The same thing happens online.

If your content isn’t backed up by relevant data, who cares about what you have to say? After all, you’re still speculating.

That’s why when I am writing a new piece of content; I take a couple of days to read as much as I can about it.

I read everything accessible to me and I don’t hold back.

Yes, after a while, I start skimming content, but that’s because, at a certain point, every post has the same information as the previous one.

And that’s what I am (and you should be) looking for: that sweet spot where content becomes repetitive or stops providing real value.

It’s then that you will find your opportunity to write content from a perspective not like what’s already out there.

White Phase: Writing

Now that I know my topic, my keywords and my angle, it’s time to fill that blank page… Or is it?

Actually, before I do that, I still need one more thing: an outline.

Outline Your Article

If you’re having major problems, it’s because you don’t have a set outline for your article.

Without organization, the content won’t hold. You need to keep your thoughts organized so that your content writing process is organized as well.

Quick note: an outline is flexible, not a once-and-for-all decision.

While reading about the topic, sections of the article can tackle come to mind. The same thing happens during the keyword research process.

Instead of writing a five-page academic essay, content for the web is written in sections and parts. Each small section is no longer than 300 words. (Ain’t that right, Yoast plugin users?)

Actually, a small section is as long as it has to be. But if one idea needs more than 300 words to be developed, are you sure it is only one idea?

I mean, you’re not writing about rocket science or Foucault’s philosophy, are you?

Outlining is fairly simple. At first, you need to have your main points. Three to five points are usually enough unless your topic requires more.

Then, each of these points can be divided into smaller points. One to three is more than enough in my experience.

And each smaller point can be tackled in 300 words, which is also enough.

From word-count fanatics: 300 x 3 x 5 = 4500 words, excluding the introduction and conclusion.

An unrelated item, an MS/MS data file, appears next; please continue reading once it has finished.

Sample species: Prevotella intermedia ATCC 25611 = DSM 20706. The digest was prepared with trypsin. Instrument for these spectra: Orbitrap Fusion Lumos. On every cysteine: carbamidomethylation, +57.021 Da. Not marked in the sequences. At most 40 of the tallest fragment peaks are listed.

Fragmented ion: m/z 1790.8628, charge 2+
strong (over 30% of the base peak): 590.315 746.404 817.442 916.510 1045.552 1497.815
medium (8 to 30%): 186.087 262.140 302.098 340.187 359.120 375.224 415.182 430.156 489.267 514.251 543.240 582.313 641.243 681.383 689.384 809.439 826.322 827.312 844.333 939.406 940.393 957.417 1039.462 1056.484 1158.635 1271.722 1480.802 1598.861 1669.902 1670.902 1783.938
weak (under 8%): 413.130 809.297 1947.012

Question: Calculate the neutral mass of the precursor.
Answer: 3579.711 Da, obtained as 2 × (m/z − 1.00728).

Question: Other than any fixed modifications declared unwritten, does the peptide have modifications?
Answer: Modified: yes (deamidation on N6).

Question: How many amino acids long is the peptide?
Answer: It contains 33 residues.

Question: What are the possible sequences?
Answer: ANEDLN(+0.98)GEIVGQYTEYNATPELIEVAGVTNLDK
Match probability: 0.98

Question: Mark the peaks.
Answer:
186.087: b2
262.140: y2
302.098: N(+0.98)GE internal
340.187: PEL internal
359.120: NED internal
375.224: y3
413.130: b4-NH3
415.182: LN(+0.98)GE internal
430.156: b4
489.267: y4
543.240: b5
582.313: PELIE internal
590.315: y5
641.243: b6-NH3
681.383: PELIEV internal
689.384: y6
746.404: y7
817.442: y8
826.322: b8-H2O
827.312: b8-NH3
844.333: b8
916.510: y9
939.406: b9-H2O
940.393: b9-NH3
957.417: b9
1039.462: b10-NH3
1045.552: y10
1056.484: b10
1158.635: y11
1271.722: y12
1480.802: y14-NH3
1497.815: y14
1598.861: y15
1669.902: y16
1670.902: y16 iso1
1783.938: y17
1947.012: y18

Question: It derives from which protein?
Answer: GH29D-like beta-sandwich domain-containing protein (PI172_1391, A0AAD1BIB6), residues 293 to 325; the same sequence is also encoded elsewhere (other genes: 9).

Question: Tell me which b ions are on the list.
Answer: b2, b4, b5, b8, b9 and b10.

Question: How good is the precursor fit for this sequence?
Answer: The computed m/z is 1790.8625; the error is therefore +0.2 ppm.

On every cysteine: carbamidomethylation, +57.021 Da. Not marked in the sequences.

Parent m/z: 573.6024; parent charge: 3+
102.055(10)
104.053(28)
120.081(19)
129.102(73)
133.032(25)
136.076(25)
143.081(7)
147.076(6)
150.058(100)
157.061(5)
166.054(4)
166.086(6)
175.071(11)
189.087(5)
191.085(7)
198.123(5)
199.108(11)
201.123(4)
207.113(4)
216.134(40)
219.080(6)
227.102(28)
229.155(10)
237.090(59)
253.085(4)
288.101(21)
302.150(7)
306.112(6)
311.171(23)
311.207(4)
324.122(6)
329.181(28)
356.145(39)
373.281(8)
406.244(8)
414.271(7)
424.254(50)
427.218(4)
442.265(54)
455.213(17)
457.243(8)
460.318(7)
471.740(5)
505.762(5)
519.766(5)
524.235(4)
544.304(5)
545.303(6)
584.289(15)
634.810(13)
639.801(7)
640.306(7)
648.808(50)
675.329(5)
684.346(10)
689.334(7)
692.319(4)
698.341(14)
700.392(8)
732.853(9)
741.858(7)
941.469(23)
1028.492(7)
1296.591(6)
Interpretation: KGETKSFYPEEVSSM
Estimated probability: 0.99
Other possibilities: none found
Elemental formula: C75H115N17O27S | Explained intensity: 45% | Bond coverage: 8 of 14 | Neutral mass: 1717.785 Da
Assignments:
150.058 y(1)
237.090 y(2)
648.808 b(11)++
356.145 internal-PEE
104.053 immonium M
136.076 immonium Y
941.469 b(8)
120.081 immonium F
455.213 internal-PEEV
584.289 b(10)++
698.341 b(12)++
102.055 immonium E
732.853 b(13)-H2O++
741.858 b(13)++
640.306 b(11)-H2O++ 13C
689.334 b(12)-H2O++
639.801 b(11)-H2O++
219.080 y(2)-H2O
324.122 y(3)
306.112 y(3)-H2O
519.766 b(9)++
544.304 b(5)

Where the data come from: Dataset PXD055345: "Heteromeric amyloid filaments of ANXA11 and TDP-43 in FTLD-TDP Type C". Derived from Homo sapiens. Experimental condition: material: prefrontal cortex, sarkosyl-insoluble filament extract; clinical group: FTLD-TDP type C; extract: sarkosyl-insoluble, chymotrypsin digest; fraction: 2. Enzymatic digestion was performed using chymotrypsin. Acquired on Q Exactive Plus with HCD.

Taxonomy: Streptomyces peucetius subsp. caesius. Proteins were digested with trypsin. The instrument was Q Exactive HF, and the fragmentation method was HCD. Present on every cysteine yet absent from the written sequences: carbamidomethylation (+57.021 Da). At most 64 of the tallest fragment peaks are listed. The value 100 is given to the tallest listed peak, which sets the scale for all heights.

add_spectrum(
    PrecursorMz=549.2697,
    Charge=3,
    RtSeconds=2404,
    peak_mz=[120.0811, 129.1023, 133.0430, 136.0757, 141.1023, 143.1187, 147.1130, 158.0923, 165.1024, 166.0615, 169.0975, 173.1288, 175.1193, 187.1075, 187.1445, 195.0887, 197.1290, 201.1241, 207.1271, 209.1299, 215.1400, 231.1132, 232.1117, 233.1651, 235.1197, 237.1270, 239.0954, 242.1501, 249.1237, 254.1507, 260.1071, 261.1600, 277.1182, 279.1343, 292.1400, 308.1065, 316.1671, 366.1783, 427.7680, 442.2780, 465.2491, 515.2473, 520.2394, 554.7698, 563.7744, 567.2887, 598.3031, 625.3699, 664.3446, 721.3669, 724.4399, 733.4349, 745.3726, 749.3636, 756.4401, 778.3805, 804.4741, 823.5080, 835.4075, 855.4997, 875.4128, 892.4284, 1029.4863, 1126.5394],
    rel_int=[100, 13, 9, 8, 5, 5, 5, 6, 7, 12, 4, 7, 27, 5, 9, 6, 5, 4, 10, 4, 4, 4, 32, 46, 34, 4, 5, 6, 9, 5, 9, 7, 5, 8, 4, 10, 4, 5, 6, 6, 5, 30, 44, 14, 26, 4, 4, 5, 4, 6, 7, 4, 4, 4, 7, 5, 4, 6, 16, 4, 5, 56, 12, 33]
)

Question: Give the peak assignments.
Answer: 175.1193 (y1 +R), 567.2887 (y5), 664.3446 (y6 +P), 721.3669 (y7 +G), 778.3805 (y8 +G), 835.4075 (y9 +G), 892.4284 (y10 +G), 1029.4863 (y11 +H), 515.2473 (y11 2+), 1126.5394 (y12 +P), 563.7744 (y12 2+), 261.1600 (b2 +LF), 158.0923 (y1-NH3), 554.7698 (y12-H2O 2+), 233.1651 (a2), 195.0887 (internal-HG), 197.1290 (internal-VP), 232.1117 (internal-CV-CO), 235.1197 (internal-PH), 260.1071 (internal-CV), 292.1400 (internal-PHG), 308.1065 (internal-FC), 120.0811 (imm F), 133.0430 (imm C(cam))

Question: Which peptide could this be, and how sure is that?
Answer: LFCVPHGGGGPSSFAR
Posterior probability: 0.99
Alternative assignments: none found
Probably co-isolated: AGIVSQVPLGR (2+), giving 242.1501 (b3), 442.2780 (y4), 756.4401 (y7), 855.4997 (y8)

So if your article requires more than 5000 words, you should really consider writing it in chapters.

Also, I know this outline does not represent the usual list of item articles found on the internet, but that’s because each item is most likely a small point that you can write about in less than 300 words.

Nonetheless, if your article is a list type, then by all means, write down the items you need to mention before jumping in and writing about one of them.

Speaking from experience, I used to be very repetitive until I started outlining articles before writing them.

How to Write a Blog Outline to Get Exactly the Post You Need

The 10-Minute, 10-Step Solution for the Best Blog Outline

Write It All Down

Well, what can I say here?

You’ve done the research, you’ve outlined the piece. Now go ahead and write your article.

(In case you’re wondering, the last thing I write is the title of the article.)

While I used to write the introduction last, now I start with the introduction even though I always end up editing most of it.

Still, I think it’s better as the editing process will come either way.

For list-type articles, depending on how independent the items on the list are, I start writing about what I am confident about first, and double check the information for what I am less confident about.

(Again, fact-checking will come up soon, so don’t worry.)

Edit and Proofread

If you can afford an editor, then by all means, have them check your writing.

Otherwise, do as I do and let your piece settle down for a couple of days before looking over it again.

I use a simple Word plugin called Grammarly that helps identify about 80% of my mistakes; anything from wrong spacing to completely wrong sentences, it detects and provides alternatives to most writing mistakes.

The rest needs a more hands-on process.

You’ll need to carefully read your article, sentence by sentence, stopping at everything that sounds confusing.

While you may be tempted to skim through (because you are that good of a writer), you don’t even know how horrible your article could be without going through proper editing channels.

I’ve recently started working with an editor to help save time, and my writing has immensely improved.

Here is a quick checklist of what you need to be careful for: